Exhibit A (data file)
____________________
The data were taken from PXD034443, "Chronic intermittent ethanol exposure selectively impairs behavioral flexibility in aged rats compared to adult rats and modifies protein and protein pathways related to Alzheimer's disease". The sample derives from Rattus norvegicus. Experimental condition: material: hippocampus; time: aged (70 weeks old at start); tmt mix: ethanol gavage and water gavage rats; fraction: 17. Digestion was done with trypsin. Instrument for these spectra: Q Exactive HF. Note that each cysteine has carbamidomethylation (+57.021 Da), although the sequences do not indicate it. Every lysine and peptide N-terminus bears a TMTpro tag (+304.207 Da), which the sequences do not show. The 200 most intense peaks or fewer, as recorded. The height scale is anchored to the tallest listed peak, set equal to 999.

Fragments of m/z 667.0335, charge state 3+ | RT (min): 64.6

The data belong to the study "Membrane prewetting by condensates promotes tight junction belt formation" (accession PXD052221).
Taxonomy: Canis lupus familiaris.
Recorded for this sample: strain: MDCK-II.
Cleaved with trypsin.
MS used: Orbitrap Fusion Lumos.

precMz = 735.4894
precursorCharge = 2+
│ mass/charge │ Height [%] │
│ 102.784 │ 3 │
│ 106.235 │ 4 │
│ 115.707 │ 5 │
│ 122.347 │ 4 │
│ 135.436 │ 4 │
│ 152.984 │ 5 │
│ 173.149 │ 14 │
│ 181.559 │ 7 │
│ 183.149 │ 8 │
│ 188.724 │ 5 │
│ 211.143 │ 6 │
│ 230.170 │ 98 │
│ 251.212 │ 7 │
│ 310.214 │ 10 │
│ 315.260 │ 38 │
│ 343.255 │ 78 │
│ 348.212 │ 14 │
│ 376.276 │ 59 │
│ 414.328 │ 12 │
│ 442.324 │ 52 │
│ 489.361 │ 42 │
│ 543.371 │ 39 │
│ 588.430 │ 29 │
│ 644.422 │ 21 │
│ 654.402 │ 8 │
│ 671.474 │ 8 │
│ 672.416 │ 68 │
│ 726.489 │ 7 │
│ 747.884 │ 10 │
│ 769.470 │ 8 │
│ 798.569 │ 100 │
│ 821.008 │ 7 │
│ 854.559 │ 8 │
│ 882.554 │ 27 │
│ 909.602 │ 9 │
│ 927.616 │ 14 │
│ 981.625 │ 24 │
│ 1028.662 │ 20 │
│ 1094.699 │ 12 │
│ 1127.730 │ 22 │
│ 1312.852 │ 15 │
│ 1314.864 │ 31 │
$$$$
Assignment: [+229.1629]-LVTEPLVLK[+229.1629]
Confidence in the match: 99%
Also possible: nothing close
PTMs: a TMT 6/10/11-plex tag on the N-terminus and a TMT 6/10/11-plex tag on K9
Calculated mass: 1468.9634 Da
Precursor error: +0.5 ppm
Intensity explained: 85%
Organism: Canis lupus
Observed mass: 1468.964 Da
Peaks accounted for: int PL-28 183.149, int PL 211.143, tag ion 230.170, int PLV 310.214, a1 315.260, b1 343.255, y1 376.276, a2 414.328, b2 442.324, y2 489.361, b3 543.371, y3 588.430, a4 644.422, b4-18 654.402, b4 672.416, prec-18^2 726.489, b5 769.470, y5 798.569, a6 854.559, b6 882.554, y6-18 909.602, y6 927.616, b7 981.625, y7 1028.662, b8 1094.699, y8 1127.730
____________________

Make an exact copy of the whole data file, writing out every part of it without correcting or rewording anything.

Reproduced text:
The data were taken from PXD034443, "Chronic intermittent ethanol exposure selectively impairs behavioral flexibility in aged rats compared to adult rats and modifies protein and protein pathways related to Alzheimer's disease". The sample derives from Rattus norvegicus. Experimental condition: material: hippocampus; time: aged (70 weeks old at start); tmt mix: ethanol gavage and water gavage rats; fraction: 17. Digestion was done with trypsin. Instrument for these spectra: Q Exactive HF. Note that each cysteine has carbamidomethylation (+57.021 Da), although the sequences do not indicate it. Every lysine and peptide N-terminus bears a TMTpro tag (+304.207 Da), which the sequences do not show. The 200 most intense peaks or fewer, as recorded. The height scale is anchored to the tallest listed peak, set equal to 999.

Fragments of m/z 667.0335, charge state 3+ | RT (min): 64.6

The data belong to the study "Membrane prewetting by condensates promotes tight junction belt formation" (accession PXD052221).
Taxonomy: Canis lupus familiaris.
Recorded for this sample: strain: MDCK-II.
Cleaved with trypsin.
MS used: Orbitrap Fusion Lumos.

precMz = 735.4894
precursorCharge = 2+
│ mass/charge │ Height [%] │
│ 102.784 │ 3 │
│ 106.235 │ 4 │
│ 115.707 │ 5 │
│ 122.347 │ 4 │
│ 135.436 │ 4 │
│ 152.984 │ 5 │
│ 173.149 │ 14 │
│ 181.559 │ 7 │
│ 183.149 │ 8 │
│ 188.724 │ 5 │
│ 211.143 │ 6 │
│ 230.170 │ 98 │
│ 251.212 │ 7 │
│ 310.214 │ 10 │
│ 315.260 │ 38 │
│ 343.255 │ 78 │
│ 348.212 │ 14 │
│ 376.276 │ 59 │
│ 414.328 │ 12 │
│ 442.324 │ 52 │
│ 489.361 │ 42 │
│ 543.371 │ 39 │
│ 588.430 │ 29 │
│ 644.422 │ 21 │
│ 654.402 │ 8 │
│ 671.474 │ 8 │
│ 672.416 │ 68 │
│ 726.489 │ 7 │
│ 747.884 │ 10 │
│ 769.470 │ 8 │
│ 798.569 │ 100 │
│ 821.008 │ 7 │
│ 854.559 │ 8 │
│ 882.554 │ 27 │
│ 909.602 │ 9 │
│ 927.616 │ 14 │
│ 981.625 │ 24 │
│ 1028.662 │ 20 │
│ 1094.699 │ 12 │
│ 1127.730 │ 22 │
│ 1312.852 │ 15 │
│ 1314.864 │ 31 │
$$$$
Assignment: [+229.1629]-LVTEPLVLK[+229.1629]
Confidence in the match: 99%
Also possible: nothing close
PTMs: a TMT 6/10/11-plex tag on the N-terminus and a TMT 6/10/11-plex tag on K9
Calculated mass: 1468.9634 Da
Precursor error: +0.5 ppm
Intensity explained: 85%
Organism: Canis lupus
Observed mass: 1468.964 Da
Peaks accounted for: int PL-28 183.149, int PL 211.143, tag ion 230.170, int PLV 310.214, a1 315.260, b1 343.255, y1 376.276, a2 414.328, b2 442.324, y2 489.361, b3 543.371, y3 588.430, a4 644.422, b4-18 654.402, b4 672.416, prec-18^2 726.489, b5 769.470, y5 798.569, a6 854.559, b6 882.554, y6-18 909.602, y6 927.616, b7 981.625, y7 1028.662, b8 1094.699, y8 1127.730